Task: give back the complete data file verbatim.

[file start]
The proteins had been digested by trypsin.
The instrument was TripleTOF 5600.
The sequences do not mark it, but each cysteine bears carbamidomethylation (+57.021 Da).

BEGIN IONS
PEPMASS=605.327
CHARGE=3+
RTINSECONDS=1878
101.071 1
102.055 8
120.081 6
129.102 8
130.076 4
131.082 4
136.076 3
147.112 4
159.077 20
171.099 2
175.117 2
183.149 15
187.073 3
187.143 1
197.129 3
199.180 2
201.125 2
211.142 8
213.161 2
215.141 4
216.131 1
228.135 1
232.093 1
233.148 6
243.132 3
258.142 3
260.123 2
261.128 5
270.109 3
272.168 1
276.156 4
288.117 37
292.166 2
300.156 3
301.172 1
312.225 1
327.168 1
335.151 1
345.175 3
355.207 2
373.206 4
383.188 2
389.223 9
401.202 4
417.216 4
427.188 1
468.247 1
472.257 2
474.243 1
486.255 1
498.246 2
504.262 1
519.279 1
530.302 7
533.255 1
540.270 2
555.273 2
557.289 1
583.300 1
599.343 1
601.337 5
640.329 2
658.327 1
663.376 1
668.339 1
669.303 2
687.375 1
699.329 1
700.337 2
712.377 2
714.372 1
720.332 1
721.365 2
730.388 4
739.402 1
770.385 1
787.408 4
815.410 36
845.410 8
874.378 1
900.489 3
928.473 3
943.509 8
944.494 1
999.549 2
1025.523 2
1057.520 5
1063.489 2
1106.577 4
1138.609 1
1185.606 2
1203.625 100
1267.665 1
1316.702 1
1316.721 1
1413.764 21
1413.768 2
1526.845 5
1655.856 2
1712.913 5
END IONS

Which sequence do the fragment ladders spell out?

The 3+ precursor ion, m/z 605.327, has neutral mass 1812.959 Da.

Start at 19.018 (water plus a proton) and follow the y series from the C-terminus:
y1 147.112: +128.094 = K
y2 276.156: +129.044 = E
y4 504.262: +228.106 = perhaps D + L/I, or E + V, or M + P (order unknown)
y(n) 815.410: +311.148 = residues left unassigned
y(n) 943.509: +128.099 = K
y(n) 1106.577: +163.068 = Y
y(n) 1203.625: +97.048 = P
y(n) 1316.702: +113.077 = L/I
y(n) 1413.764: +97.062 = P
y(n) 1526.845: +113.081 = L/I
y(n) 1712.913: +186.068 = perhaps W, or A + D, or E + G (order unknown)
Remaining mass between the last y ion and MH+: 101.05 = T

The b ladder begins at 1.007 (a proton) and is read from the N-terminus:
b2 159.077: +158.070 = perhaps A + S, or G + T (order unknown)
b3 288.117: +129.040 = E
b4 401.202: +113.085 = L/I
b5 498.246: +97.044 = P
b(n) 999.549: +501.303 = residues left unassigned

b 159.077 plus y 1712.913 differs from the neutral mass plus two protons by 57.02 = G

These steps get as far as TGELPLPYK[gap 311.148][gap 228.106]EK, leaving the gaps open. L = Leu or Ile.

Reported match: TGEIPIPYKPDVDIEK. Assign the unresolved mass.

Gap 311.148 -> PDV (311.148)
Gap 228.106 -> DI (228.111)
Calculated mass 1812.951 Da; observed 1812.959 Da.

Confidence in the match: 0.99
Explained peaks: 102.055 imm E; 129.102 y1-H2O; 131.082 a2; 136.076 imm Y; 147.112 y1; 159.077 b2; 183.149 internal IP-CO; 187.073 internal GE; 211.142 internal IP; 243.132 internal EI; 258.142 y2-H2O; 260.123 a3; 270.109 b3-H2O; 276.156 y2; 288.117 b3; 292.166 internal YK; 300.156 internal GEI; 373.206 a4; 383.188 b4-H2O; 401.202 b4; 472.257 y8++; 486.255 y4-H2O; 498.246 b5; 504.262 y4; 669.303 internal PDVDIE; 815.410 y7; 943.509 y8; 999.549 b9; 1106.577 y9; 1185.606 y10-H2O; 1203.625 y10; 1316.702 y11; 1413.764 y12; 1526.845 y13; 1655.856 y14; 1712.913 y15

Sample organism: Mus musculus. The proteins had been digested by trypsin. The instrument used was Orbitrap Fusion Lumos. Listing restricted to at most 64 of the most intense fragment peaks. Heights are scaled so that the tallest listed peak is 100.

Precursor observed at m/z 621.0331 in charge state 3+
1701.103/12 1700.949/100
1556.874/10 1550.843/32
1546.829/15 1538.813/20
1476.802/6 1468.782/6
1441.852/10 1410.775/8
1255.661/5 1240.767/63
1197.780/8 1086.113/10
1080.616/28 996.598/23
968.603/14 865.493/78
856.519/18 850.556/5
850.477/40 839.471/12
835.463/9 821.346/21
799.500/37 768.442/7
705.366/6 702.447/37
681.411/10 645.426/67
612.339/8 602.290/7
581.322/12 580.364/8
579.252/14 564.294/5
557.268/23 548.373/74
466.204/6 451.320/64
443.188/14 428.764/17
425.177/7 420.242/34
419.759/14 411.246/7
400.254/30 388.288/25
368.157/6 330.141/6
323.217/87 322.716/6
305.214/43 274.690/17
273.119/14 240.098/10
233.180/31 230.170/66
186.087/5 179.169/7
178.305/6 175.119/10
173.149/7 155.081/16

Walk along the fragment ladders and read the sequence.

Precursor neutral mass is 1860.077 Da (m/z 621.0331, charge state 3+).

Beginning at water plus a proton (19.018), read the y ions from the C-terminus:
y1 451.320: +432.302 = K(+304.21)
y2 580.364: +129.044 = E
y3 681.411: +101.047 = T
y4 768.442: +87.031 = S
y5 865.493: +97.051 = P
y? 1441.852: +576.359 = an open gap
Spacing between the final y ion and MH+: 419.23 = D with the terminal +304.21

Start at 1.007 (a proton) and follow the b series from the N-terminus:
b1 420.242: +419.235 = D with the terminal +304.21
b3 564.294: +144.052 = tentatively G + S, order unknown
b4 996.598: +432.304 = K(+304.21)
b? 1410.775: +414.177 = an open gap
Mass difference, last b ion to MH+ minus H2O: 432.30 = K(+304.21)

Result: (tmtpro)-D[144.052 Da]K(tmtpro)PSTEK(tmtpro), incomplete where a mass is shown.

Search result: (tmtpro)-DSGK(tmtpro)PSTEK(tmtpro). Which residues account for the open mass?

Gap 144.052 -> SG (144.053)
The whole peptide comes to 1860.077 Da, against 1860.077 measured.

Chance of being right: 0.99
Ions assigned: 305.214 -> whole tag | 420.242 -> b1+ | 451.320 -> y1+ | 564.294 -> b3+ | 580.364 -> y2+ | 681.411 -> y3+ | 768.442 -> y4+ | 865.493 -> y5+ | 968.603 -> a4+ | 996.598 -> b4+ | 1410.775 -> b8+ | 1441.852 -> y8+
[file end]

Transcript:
The proteins had been digested by trypsin.
The instrument was TripleTOF 5600.
The sequences do not mark it, but each cysteine bears carbamidomethylation (+57.021 Da).

BEGIN IONS
PEPMASS=605.327
CHARGE=3+
RTINSECONDS=1878
101.071 1
102.055 8
120.081 6
129.102 8
130.076 4
131.082 4
136.076 3
147.112 4
159.077 20
171.099 2
175.117 2
183.149 15
187.073 3
187.143 1
197.129 3
199.180 2
201.125 2
211.142 8
213.161 2
215.141 4
216.131 1
228.135 1
232.093 1
233.148 6
243.132 3
258.142 3
260.123 2
261.128 5
270.109 3
272.168 1
276.156 4
288.117 37
292.166 2
300.156 3
301.172 1
312.225 1
327.168 1
335.151 1
345.175 3
355.207 2
373.206 4
383.188 2
389.223 9
401.202 4
417.216 4
427.188 1
468.247 1
472.257 2
474.243 1
486.255 1
498.246 2
504.262 1
519.279 1
530.302 7
533.255 1
540.270 2
555.273 2
557.289 1
583.300 1
599.343 1
601.337 5
640.329 2
658.327 1
663.376 1
668.339 1
669.303 2
687.375 1
699.329 1
700.337 2
712.377 2
714.372 1
720.332 1
721.365 2
730.388 4
739.402 1
770.385 1
787.408 4
815.410 36
845.410 8
874.378 1
900.489 3
928.473 3
943.509 8
944.494 1
999.549 2
1025.523 2
1057.520 5
1063.489 2
1106.577 4
1138.609 1
1185.606 2
1203.625 100
1267.665 1
1316.702 1
1316.721 1
1413.764 21
1413.768 2
1526.845 5
1655.856 2
1712.913 5
END IONS

Which sequence do the fragment ladders spell out?

The 3+ precursor ion, m/z 605.327, has neutral mass 1812.959 Da.

Start at 19.018 (water plus a proton) and follow the y series from the C-terminus:
y1 147.112: +128.094 = K
y2 276.156: +129.044 = E
y4 504.262: +228.106 = perhaps D + L/I, or E + V, or M + P (order unknown)
y(n) 815.410: +311.148 = residues left unassigned
y(n) 943.509: +128.099 = K
y(n) 1106.577: +163.068 = Y
y(n) 1203.625: +97.048 = P
y(n) 1316.702: +113.077 = L/I
y(n) 1413.764: +97.062 = P
y(n) 1526.845: +113.081 = L/I
y(n) 1712.913: +186.068 = perhaps W, or A + D, or E + G (order unknown)
Remaining mass between the last y ion and MH+: 101.05 = T

The b ladder begins at 1.007 (a proton) and is read from the N-terminus:
b2 159.077: +158.070 = perhaps A + S, or G + T (order unknown)
b3 288.117: +129.040 = E
b4 401.202: +113.085 = L/I
b5 498.246: +97.044 = P
b(n) 999.549: +501.303 = residues left unassigned

b 159.077 plus y 1712.913 differs from the neutral mass plus two protons by 57.02 = G

These steps get as far as TGELPLPYK[gap 311.148][gap 228.106]EK, leaving the gaps open. L = Leu or Ile.

Reported match: TGEIPIPYKPDVDIEK. Assign the unresolved mass.

Gap 311.148 -> PDV (311.148)
Gap 228.106 -> DI (228.111)
Calculated mass 1812.951 Da; observed 1812.959 Da.

Confidence in the match: 0.99
Explained peaks: 102.055 imm E; 129.102 y1-H2O; 131.082 a2; 136.076 imm Y; 147.112 y1; 159.077 b2; 183.149 internal IP-CO; 187.073 internal GE; 211.142 internal IP; 243.132 internal EI; 258.142 y2-H2O; 260.123 a3; 270.109 b3-H2O; 276.156 y2; 288.117 b3; 292.166 internal YK; 300.156 internal GEI; 373.206 a4; 383.188 b4-H2O; 401.202 b4; 472.257 y8++; 486.255 y4-H2O; 498.246 b5; 504.262 y4; 669.303 internal PDVDIE; 815.410 y7; 943.509 y8; 999.549 b9; 1106.577 y9; 1185.606 y10-H2O; 1203.625 y10; 1316.702 y11; 1413.764 y12; 1526.845 y13; 1655.856 y14; 1712.913 y15

Sample organism: Mus musculus. The proteins had been digested by trypsin. The instrument used was Orbitrap Fusion Lumos. Listing restricted to at most 64 of the most intense fragment peaks. Heights are scaled so that the tallest listed peak is 100.

Precursor observed at m/z 621.0331 in charge state 3+
1701.103/12 1700.949/100
1556.874/10 1550.843/32
1546.829/15 1538.813/20
1476.802/6 1468.782/6
1441.852/10 1410.775/8
1255.661/5 1240.767/63
1197.780/8 1086.113/10
1080.616/28 996.598/23
968.603/14 865.493/78
856.519/18 850.556/5
850.477/40 839.471/12
835.463/9 821.346/21
799.500/37 768.442/7
705.366/6 702.447/37
681.411/10 645.426/67
612.339/8 602.290/7
581.322/12 580.364/8
579.252/14 564.294/5
557.268/23 548.373/74
466.204/6 451.320/64
443.188/14 428.764/17
425.177/7 420.242/34
419.759/14 411.246/7
400.254/30 388.288/25
368.157/6 330.141/6
323.217/87 322.716/6
305.214/43 274.690/17
273.119/14 240.098/10
233.180/31 230.170/66
186.087/5 179.169/7
178.305/6 175.119/10
173.149/7 155.081/16

Walk along the fragment ladders and read the sequence.

Precursor neutral mass is 1860.077 Da (m/z 621.0331, charge state 3+).

Beginning at water plus a proton (19.018), read the y ions from the C-terminus:
y1 451.320: +432.302 = K(+304.21)
y2 580.364: +129.044 = E
y3 681.411: +101.047 = T
y4 768.442: +87.031 = S
y5 865.493: +97.051 = P
y? 1441.852: +576.359 = an open gap
Spacing between the final y ion and MH+: 419.23 = D with the terminal +304.21

Start at 1.007 (a proton) and follow the b series from the N-terminus:
b1 420.242: +419.235 = D with the terminal +304.21
b3 564.294: +144.052 = tentatively G + S, order unknown
b4 996.598: +432.304 = K(+304.21)
b? 1410.775: +414.177 = an open gap
Mass difference, last b ion to MH+ minus H2O: 432.30 = K(+304.21)

Result: (tmtpro)-D[144.052 Da]K(tmtpro)PSTEK(tmtpro), incomplete where a mass is shown.

Search result: (tmtpro)-DSGK(tmtpro)PSTEK(tmtpro). Which residues account for the open mass?

Gap 144.052 -> SG (144.053)
The whole peptide comes to 1860.077 Da, against 1860.077 measured.

Chance of being right: 0.99
Ions assigned: 305.214 -> whole tag | 420.242 -> b1+ | 451.320 -> y1+ | 564.294 -> b3+ | 580.364 -> y2+ | 681.411 -> y3+ | 768.442 -> y4+ | 865.493 -> y5+ | 968.603 -> a4+ | 996.598 -> b4+ | 1410.775 -> b8+ | 1441.852 -> y8+